Rachlin Partners Creates STEM Acronym for Design

CULVER CITY, Calif. — Rachlin Partners, an architecture firm based in Culver City, is helping transform the traditional school model into a 21st century learning space, where teachers and staff can advance the ideas of collaboration and project-based learning.

Rachlin’s school design concepts emerged from the latest direction in educational curricula abbreviated as STEM (Science, Technology, Engineering and Math). Under the direction of the firm’s founding partner, Michael Rachlin, AIA, LEED AP, the firm created its own architectural acronym for STEM — Sustainable, Transparent, Exploratory and Malleable — to guide its designs. Here are some of the design mandates Rachlin Partners considers essential under STEM:

SUSTAINABLE: Ample daylight in teaching spaces is proven to help students with morale and learning behaviors. A study by Heschong Mahone Group of Gold River, Calif., revealed that “students with the best daylighting in the study progressed 20 percent faster on math tests and 26 percent on reading tests in one year than students with the worst daylighting.” In addition to daylighting, contemporary schools use a variety of sustainable design strategies to realize their commitment to the future. Key elements include charging stations for electric vehicles, low-impact development to mitigate storm-drain runoff, among many other uses, and environmentally conscious materials. These methods not only help schools become energy efficient, which lowers utility costs and reduces waste, but also serve to educate students about the importance of green living.

TRANSPARENT: Transparency between teaching spaces facilitates greater collaboration and encourages interdisciplinary learning. Rachlin Partners’ STEM concept proposes large, expansive areas of glazing so students can view what is going on in other classrooms. This extends the learning process to even a casual observer and makes activities in other classrooms less mysterious. In addition, the classrooms of the future have large, glass garage doors that open to outdoor terraces and blur the boundary between indoor and outdoor learning spaces.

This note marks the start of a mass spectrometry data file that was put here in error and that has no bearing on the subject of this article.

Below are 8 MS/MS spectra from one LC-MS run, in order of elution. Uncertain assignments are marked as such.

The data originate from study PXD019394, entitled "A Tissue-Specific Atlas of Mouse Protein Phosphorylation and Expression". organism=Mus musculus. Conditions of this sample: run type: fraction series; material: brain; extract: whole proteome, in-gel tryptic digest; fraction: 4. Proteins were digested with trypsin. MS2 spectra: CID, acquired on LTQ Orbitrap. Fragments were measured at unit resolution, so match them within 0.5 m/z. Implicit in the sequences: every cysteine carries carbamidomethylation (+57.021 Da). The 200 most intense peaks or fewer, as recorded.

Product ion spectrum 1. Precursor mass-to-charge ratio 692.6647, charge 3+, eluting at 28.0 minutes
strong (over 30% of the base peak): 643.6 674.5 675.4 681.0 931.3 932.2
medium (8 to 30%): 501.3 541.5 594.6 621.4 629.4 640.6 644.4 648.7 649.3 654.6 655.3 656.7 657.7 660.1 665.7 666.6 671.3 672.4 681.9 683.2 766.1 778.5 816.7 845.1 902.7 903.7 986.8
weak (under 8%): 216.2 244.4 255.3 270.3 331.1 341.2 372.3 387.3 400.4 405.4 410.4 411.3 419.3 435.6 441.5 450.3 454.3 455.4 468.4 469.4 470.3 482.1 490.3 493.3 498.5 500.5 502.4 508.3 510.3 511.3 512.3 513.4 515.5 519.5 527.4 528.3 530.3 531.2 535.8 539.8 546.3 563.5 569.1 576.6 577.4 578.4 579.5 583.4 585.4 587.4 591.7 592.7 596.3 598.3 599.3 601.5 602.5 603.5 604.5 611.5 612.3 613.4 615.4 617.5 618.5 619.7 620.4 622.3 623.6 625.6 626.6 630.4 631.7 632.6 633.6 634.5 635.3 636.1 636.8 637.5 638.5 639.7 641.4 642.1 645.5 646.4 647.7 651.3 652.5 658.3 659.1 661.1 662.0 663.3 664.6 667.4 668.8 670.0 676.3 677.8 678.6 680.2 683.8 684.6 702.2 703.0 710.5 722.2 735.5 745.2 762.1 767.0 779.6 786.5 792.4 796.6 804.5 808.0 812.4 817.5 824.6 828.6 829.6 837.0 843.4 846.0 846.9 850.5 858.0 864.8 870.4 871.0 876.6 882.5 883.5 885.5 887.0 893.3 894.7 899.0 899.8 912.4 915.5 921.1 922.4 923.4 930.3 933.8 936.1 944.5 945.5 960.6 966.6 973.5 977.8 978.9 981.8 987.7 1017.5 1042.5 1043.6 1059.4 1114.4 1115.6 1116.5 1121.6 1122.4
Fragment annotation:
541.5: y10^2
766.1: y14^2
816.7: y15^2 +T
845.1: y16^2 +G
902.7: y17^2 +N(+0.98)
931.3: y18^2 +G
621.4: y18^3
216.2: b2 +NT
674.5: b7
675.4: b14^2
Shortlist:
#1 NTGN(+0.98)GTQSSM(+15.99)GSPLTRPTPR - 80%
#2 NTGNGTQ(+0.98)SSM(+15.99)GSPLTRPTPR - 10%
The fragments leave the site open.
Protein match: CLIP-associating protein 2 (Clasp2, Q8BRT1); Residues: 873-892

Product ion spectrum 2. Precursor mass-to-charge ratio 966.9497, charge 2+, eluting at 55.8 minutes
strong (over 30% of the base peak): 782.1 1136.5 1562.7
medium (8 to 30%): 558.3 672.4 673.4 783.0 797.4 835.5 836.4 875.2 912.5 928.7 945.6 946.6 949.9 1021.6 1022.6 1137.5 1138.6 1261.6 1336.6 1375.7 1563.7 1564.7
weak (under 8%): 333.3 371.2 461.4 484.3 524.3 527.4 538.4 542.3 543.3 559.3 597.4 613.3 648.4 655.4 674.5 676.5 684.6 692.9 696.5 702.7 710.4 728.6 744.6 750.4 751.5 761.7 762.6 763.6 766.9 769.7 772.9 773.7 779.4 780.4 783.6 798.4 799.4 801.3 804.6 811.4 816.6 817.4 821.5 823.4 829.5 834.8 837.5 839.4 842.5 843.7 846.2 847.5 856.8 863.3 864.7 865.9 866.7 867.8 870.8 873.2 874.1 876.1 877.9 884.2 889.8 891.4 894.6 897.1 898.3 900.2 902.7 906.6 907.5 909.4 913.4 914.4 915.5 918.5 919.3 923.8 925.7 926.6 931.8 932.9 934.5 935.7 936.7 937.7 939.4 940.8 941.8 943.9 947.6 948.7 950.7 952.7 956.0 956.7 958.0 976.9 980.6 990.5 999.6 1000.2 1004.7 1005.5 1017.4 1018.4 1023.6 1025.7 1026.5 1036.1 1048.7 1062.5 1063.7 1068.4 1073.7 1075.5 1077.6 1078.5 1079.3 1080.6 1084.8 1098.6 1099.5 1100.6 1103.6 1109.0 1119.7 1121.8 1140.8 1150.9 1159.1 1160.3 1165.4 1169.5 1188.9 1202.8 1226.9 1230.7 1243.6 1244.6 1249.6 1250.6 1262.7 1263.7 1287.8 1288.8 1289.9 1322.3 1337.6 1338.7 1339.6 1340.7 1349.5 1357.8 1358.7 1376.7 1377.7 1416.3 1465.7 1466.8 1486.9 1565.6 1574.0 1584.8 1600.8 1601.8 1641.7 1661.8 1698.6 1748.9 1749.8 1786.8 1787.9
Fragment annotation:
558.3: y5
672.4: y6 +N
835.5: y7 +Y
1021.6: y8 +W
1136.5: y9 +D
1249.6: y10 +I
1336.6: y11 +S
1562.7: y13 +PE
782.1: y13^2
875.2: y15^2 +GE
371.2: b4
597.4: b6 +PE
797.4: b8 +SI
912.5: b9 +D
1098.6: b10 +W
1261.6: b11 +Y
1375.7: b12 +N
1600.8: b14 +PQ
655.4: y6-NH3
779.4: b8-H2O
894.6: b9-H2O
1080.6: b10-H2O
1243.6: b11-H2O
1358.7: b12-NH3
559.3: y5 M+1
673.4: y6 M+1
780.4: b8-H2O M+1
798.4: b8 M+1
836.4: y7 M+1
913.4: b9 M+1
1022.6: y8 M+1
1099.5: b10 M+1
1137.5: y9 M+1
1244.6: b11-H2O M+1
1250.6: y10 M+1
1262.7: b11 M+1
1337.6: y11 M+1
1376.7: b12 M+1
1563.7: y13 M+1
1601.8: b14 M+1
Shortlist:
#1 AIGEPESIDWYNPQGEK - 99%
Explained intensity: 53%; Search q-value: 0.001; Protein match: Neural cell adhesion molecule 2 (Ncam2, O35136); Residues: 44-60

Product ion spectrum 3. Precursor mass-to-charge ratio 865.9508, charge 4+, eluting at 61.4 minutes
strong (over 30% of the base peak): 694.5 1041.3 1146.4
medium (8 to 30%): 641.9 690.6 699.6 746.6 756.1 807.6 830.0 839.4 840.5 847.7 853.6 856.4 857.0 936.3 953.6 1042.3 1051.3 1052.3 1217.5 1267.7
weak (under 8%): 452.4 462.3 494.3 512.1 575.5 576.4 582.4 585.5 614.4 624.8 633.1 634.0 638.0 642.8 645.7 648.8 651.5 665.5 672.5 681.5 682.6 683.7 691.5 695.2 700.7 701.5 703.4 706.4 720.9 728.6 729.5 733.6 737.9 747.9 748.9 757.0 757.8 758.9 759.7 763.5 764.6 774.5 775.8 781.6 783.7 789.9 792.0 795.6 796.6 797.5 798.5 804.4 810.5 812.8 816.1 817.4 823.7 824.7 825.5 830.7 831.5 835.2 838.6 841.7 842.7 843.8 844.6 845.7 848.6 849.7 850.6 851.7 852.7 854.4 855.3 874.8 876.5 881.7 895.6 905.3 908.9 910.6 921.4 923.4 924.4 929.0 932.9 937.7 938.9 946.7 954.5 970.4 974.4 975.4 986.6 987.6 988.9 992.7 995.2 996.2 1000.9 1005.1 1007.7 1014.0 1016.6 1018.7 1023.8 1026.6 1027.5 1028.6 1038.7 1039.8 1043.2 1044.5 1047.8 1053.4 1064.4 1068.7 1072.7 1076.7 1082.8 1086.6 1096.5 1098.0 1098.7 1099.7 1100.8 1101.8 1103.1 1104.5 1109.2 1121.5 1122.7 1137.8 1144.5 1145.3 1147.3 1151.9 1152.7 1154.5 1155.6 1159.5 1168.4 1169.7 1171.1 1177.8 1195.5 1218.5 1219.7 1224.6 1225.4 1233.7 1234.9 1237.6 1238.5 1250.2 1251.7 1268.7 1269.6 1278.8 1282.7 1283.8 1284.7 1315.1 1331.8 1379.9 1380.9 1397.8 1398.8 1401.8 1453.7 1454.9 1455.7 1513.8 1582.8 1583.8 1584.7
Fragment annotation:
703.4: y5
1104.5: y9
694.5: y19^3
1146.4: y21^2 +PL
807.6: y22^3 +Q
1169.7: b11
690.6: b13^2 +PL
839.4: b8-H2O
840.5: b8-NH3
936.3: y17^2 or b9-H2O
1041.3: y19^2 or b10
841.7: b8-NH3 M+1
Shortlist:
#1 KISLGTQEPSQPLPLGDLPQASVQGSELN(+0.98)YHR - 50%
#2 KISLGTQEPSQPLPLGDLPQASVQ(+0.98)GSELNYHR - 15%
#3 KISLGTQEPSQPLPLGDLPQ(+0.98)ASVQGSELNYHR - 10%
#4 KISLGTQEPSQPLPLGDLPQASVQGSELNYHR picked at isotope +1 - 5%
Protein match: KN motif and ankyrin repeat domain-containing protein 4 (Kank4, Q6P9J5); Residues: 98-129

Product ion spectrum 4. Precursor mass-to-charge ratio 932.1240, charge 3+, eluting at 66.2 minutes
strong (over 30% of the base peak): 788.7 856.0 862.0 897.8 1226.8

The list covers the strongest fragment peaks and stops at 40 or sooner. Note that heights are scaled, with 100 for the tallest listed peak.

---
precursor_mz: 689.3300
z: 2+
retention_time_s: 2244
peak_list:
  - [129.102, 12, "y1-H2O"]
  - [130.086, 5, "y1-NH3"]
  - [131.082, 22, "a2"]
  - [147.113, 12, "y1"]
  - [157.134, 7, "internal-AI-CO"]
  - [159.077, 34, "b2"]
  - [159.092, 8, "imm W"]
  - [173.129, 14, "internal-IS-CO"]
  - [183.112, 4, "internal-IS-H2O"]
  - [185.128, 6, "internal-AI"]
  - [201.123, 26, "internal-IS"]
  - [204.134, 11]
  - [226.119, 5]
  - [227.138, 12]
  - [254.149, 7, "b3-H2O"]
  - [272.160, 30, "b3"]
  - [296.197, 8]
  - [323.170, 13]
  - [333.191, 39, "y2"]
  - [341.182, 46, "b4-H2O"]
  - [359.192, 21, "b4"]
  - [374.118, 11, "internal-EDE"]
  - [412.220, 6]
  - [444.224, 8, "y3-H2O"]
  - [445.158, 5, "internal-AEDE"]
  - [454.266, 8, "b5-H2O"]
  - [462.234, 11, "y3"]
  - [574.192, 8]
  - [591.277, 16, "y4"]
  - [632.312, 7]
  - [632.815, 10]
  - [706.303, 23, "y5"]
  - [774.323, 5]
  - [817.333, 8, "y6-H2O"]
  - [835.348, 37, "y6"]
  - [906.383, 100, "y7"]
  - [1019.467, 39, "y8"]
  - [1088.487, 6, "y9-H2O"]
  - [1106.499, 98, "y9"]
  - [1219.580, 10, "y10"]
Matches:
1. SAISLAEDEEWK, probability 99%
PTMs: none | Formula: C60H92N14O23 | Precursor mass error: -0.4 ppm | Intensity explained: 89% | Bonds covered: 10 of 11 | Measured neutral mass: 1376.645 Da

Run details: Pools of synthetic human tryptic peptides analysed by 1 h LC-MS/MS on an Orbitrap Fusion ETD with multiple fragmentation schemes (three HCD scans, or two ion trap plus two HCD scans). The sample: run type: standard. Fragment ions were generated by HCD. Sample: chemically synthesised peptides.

EXPLORATORY: Forget the traditional row of seats with a teacher lecturing at the front of the room. A collaborative space is a key element in schools today that supports a variety of uses for multiple zone activities — from large group presentations and project-based work at the larger tables to individual work at the laptop “media bar.” The collaborative space is designed to encourage students to interact with one another. Its flexibility creates the opportunity for gathering, study groups and project exhibits for each small group learning community. The result is open classrooms that encourage participation, movement, inspiration, focus and comfort. The focus is not only on indoor spaces, however, but also on creating outdoor learning spaces. An example is the creation of a solar panel garden that invites students to explore nature and the universe.

MALLEABLE: The school of the 21st century is built with an environment that works for decades, instead of years, to come. Classrooms can be combined with retractable folding doors that open up to create a larger space. Flexibility within the design allows for classrooms and labs to have direct connections to “learning terraces” so that big and messy projects can move outdoors. Some other key components include moveable white-board walls in between classrooms to allow for changing needs in a classroom setting and incorporating adaptable furnishings or easily movable furniture to allow for easy classroom transformation for group breakout sessions and more.